Claudia Tan and Pamela Toribio: “I was originally interested in bridal design,”says Claudia Tan. “When you’re very young and see women wearing gorgeous [wedding] gowns — smiling and so happy — it makes you happy. I wanted to create things that made women feel good.” Tan, one-half of the design duo responsible for the five-look collection, Cruel Intentions, was in charge of the design and construction. Her co-designer, Pamela Toribio, is the mastermind behind the textiles. “One day I was watching E! Entertainment and saw all these [red carpet] gowns, and realized I wanted to [be in fashion],” says Toribio. “Although I loved fashion design, what I really fell in love with was the fabrics.” Together the pair embarked on a collection inspired by the beauty — and incredible cruelty — of Hong Kong’s infamous Goldfish Street.“It’s a very pretty thing —seeing all the colorful fish hanging in a long gallery of bags,” explains Tan.“But it’s very cruel how these animals are manipulated [and sold]. In the Asian culture fish are very important for feng shui— the stranger and more colorful the fish you have displayed, the wealthier you’re perceived.” The designers researched the work of Japanese photographer Mika Ninagawa, and the images presented in her 2003 exhibition Liquid Dreams, when coming up with their design plans. “While Claudia was focused on the silhouettes — [conceptually] how the fish are contained — I wanted to re-create Ninagawa’s watercolor effect that presented them as colorful and free.
Maya Gunnell: “I grew up in Jericho, Vermont — everything is dirt roads,” laughs Gunnell. “While it was amazing, there was definitely no fashion scene.” She began sewing when she was 7 years old, making gift bags to sell at holiday markets. By the time she was 11 or 12, she was sewing whole outfits. “I started making little girl’s pajamas,” she says. “First, I’d make summer-weight pajamas, then [the next season] I’d make winter pajamas.” Gunnell’s first major project was her eighth grade graduation dress. “After that, I started making my own clothes. It was so much more interesting.” In the beginning it was less about fashion and more about the art of sewing. “I was always really into puzzles, so the fun part was trying to figure out how to make something, and the construction.” For her graduation collection, The Persona and Her Shadow, Gunnell took her inspiration from puzzles of the mind, in particular Carl Jung’s theory of individuation. “It’s about the persona in the shadow, and how each person has two sides to them,” she explains. “To become a whole, at-peace human, you have to accept that there is this ‘shadow’ part of you. You can’t live in denial of yourself.” With that, Gunnell also used Sandro Botticelli’s 15th-century Italian Renaissance masterpiece, Primavera, as the basis for her six looks. “It’s a very beautiful image of Venus standing in a grove with the Three Graces dancing around her, but there’s a darkness to it,” she says. “Zephyrus — the strong [March] wind— swoops in and kidnaps his bride [Chloris].” All the brocades she uses are are presentation of beauty derived from the painting, and the construction — with all the metal boning — adds a darker yet beautiful medieval quality. “I see a folk artist like Joanna Newsom or Florence Welch wearing any one of these looks while performing,” she says. “They’re clothes you wear with a purpose.”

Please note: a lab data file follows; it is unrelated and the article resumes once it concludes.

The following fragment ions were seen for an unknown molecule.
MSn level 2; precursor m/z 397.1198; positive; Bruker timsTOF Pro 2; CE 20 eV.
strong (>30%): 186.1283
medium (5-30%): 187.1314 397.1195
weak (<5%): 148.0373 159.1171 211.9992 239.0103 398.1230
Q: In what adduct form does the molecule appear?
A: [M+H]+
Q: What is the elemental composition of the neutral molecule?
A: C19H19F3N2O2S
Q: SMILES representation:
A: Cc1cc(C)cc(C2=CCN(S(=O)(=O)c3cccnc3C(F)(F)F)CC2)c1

Credits: Photography: Jamie Nease; Production: Natasha Chalenko; Hair & Makeup: Maya Roget; Models: Savannah and Alexandra (Bratty Model / Brave Talent Agency), brattymodel.com